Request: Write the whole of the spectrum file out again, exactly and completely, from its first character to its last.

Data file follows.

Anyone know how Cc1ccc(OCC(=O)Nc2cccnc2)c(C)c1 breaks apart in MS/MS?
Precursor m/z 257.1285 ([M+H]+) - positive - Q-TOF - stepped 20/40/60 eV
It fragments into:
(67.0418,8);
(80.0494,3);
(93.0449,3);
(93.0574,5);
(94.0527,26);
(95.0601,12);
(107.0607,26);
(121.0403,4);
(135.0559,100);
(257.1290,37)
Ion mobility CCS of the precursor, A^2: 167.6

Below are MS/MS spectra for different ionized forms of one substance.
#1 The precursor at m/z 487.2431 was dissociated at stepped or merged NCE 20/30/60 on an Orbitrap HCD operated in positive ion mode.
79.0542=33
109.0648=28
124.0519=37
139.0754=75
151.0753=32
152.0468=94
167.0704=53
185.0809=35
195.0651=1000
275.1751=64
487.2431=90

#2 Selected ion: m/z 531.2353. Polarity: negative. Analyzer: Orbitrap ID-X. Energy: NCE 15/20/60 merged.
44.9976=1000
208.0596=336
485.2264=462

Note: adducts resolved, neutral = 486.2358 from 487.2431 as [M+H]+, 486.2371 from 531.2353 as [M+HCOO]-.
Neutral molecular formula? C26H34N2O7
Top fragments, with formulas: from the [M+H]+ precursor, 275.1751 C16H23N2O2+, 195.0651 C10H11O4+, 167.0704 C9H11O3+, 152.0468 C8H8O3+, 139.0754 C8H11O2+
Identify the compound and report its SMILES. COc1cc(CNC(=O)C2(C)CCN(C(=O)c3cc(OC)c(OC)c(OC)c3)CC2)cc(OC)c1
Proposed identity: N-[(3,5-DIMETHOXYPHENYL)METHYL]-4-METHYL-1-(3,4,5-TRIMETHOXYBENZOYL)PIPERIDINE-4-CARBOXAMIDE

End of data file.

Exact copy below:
Anyone know how Cc1ccc(OCC(=O)Nc2cccnc2)c(C)c1 breaks apart in MS/MS?
Precursor m/z 257.1285 ([M+H]+) - positive - Q-TOF - stepped 20/40/60 eV
It fragments into:
(67.0418,8);
(80.0494,3);
(93.0449,3);
(93.0574,5);
(94.0527,26);
(95.0601,12);
(107.0607,26);
(121.0403,4);
(135.0559,100);
(257.1290,37)
Ion mobility CCS of the precursor, A^2: 167.6

Below are MS/MS spectra for different ionized forms of one substance.
#1 The precursor at m/z 487.2431 was dissociated at stepped or merged NCE 20/30/60 on an Orbitrap HCD operated in positive ion mode.
79.0542=33
109.0648=28
124.0519=37
139.0754=75
151.0753=32
152.0468=94
167.0704=53
185.0809=35
195.0651=1000
275.1751=64
487.2431=90

#2 Selected ion: m/z 531.2353. Polarity: negative. Analyzer: Orbitrap ID-X. Energy: NCE 15/20/60 merged.
44.9976=1000
208.0596=336
485.2264=462

Note: adducts resolved, neutral = 486.2358 from 487.2431 as [M+H]+, 486.2371 from 531.2353 as [M+HCOO]-.
Neutral molecular formula? C26H34N2O7
Top fragments, with formulas: from the [M+H]+ precursor, 275.1751 C16H23N2O2+, 195.0651 C10H11O4+, 167.0704 C9H11O3+, 152.0468 C8H8O3+, 139.0754 C8H11O2+
Identify the compound and report its SMILES. COc1cc(CNC(=O)C2(C)CCN(C(=O)c3cc(OC)c(OC)c(OC)c3)CC2)cc(OC)c1
Proposed identity: N-[(3,5-DIMETHOXYPHENYL)METHYL]-4-METHYL-1-(3,4,5-TRIMETHOXYBENZOYL)PIPERIDINE-4-CARBOXAMIDE